Smartest Insight | Issue 93

Our weekly company round-up covers the key market and industry news in one place, so you don’t have to look any further to stay ahead.

September 9, 2022


Market Update:

Gas futures continued their decline earlier this week as the market digested an EPA reinstated pollution rule potentially impacting the Cheniere LNG export facility. The decision impacts the turbines at Cheniere’s LNG export facilities. Cheniere stated that while it disagrees with the ruling it does not expect any impact on LNG export volumes but will result in additional costs. The company has 62 affected gas turbines at its facilities that had national emission limit waivers over the past 18 years. Prices were already softer prior to the EPA release. The October contract’s loss of nearly $1.50 in three days erases most of the gain over the last three weeks. Fundamentals have shifted bearish and continued volatility is likely.

Domestic production has increased about 1 Bcf in September and is approaching the highs last seen in late 2021. On the weather front temperatures have moderated easing demand. In Europe, the continued talks of prices caps combined with on-track storage inventories have outweighed Nord Stream pipeline supply concerns but the focus will shift to Q1 2023 as Europe will not be able to adequately supply gas demand simply off of storage during a normal winter.



On September 2, 2022, PJM announced that its board has approved capacity market demand curve parameters as required by its Quadrennial Review process. Every four years, PJM has an opportunity to revisit the parameters of the demand curve used for its capacity market auctions, the purpose of which is to ensure that these auctions procure enough capacity volumes to meet PJM’s reserve requirements. The key variables approved by the board are:

The net Cost Of New Entry (“CONE”), which is essentially the revenue requirement needed to incent the installation of new power generation equipment, is an important component of the demand curve. PJM’s board approved the use of a combined-cycle gas-fired power plant to determine CONE, which is a change from PJM’s current process which uses a single combustion turbine to determine CONE. In combined cycle, a combustion turbine is paired with a steam turbine to improve efficiency, albeit at a high capital cost.

The PJM board also recommended use of forwardlooking energy and ancillary service revenue methodology. PJM models these revenues which offset the CONE to determine the capacity price needed to incent the installation of new power generation.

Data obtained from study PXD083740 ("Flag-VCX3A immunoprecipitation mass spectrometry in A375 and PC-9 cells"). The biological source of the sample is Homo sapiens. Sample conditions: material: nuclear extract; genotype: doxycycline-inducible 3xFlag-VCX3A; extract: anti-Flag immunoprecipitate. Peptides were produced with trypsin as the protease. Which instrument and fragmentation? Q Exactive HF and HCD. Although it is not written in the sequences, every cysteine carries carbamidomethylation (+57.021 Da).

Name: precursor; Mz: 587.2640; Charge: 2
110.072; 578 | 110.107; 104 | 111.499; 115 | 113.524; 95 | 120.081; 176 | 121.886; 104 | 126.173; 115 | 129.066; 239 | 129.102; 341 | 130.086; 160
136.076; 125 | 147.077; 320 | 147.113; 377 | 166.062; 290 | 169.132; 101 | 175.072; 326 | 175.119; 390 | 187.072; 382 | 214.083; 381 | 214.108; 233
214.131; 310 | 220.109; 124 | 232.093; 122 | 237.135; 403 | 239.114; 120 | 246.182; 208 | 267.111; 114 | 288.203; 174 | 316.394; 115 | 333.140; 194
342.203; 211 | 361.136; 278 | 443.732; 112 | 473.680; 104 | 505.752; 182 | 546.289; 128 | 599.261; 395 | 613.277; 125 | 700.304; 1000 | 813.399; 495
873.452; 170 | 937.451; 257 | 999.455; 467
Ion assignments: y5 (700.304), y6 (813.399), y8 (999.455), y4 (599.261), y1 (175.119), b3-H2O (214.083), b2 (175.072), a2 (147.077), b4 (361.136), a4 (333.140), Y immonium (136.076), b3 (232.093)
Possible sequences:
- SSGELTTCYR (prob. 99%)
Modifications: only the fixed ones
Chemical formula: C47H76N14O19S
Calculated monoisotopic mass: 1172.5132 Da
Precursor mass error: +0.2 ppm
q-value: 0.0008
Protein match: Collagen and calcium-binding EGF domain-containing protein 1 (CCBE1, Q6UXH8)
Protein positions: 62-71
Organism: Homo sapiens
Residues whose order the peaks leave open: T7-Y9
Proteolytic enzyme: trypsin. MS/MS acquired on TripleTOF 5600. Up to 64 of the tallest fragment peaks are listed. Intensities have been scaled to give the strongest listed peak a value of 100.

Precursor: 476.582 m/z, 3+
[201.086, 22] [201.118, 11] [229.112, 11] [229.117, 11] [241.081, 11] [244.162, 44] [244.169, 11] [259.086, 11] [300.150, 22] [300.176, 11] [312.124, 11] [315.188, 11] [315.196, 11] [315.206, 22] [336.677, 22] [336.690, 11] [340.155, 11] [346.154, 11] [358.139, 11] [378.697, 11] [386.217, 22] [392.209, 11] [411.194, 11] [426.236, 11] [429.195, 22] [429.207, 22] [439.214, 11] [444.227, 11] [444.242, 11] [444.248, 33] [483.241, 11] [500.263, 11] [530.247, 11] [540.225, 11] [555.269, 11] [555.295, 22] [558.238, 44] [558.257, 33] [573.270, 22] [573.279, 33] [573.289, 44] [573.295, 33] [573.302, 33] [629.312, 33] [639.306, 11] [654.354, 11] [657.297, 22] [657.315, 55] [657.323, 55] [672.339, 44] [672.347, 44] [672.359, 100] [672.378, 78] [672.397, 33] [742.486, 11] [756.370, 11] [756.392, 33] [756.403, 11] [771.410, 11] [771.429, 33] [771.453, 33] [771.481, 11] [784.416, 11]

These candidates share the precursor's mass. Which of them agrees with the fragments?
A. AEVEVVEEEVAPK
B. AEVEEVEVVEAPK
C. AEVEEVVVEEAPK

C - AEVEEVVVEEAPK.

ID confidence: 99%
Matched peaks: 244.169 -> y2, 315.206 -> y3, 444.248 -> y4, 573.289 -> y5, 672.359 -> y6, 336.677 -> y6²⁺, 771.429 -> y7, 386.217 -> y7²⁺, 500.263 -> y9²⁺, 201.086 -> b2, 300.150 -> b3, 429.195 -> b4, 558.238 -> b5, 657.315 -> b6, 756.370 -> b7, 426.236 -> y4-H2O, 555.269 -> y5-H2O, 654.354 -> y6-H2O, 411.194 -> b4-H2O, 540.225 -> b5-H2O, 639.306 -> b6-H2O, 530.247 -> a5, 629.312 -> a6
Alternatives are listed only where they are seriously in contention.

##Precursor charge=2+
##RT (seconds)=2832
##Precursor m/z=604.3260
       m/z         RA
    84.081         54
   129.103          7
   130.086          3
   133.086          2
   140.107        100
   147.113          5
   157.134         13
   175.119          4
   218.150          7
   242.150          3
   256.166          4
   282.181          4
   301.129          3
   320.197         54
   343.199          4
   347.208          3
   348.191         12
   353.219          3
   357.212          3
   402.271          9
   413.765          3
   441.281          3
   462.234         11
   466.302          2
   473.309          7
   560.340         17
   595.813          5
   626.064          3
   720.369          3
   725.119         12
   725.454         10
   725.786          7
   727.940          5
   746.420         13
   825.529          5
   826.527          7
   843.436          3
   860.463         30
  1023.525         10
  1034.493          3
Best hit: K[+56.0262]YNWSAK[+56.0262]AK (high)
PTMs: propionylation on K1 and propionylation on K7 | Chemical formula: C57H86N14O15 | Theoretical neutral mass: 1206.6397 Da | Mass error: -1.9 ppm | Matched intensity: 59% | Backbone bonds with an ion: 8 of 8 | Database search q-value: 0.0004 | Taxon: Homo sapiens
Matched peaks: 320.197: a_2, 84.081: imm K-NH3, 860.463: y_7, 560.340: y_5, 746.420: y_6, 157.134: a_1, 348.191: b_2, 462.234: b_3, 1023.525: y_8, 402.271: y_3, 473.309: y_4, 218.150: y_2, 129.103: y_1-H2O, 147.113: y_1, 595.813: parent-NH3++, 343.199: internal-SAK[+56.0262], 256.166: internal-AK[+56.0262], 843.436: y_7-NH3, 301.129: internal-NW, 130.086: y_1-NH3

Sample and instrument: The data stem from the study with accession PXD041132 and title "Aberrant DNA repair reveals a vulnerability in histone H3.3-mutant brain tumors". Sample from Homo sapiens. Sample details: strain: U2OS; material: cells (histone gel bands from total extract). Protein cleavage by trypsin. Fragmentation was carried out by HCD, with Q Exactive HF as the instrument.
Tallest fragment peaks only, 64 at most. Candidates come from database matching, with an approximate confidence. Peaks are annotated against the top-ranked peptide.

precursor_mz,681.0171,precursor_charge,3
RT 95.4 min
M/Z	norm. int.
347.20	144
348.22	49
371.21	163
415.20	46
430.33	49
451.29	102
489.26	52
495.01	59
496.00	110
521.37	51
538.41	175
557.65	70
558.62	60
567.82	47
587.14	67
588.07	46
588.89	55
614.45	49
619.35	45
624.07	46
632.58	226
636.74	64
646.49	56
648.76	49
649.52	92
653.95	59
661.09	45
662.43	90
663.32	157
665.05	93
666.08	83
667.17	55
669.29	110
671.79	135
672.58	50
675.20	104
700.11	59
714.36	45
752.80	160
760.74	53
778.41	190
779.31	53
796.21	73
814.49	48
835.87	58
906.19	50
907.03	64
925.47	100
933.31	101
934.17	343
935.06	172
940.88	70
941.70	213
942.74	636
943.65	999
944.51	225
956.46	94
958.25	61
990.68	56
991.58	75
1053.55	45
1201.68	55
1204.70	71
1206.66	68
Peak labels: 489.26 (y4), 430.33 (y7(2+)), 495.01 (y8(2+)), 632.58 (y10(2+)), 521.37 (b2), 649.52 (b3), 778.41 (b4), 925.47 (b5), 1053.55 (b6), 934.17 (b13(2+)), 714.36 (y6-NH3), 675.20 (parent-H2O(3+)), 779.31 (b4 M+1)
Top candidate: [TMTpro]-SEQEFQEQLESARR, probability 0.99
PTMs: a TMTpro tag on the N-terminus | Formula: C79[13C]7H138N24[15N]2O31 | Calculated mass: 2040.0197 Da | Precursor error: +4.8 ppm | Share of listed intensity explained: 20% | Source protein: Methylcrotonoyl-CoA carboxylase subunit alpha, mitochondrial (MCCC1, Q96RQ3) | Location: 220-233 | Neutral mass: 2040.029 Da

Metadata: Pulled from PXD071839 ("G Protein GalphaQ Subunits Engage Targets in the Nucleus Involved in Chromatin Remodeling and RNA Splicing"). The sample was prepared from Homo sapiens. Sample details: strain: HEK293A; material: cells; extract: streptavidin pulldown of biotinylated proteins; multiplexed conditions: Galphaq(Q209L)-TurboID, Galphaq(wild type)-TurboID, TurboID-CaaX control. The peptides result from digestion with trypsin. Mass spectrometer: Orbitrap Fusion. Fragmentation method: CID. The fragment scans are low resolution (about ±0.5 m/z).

PJM plans to file the results of the quadrennial review with the Federal Energy Regulatory Commission (“FERC”) by Oct. 1 and expects approval in time for its next capacity market auction in December.


Connecticut, Massachusetts, Maine, New Hampshire and Rhode Island are working together in an attempt to access federal funds for transmission infrastructure needed to accept production from offshore wind. On September 1, 2022, the states issued a “request for comment” on how best to request funding under the Infrastructure Investment and Jobs Act, which became law in 2021 and provides up to $5 billion in funding for new transmission projects. These New England States have already signed long term contracts for more than 5,000MW of offshore wind projects that will come on-line over the next several years, beginning in 2023. Any federal funding received will offset the costs that will be charged to electricity suppliers and ultimately passed on to customers.


On August 30, 2022, the Texas Railroad Commission enacted a new weatherization rule affecting certain Texas natural gas market participants. The rule was required by Senate Bill 3, a law passed in 2021 in response to winter storm Uri, which caused rolling blackouts in Texas in February 2021. The new rule will require certain production and pipeline facilities that have been designated as “critical infrastructure” to institute new procedures regarding emergency preparedness. Natural gas companies that fail to perform the mandatory weatherization work could face penalties of up to $1 million.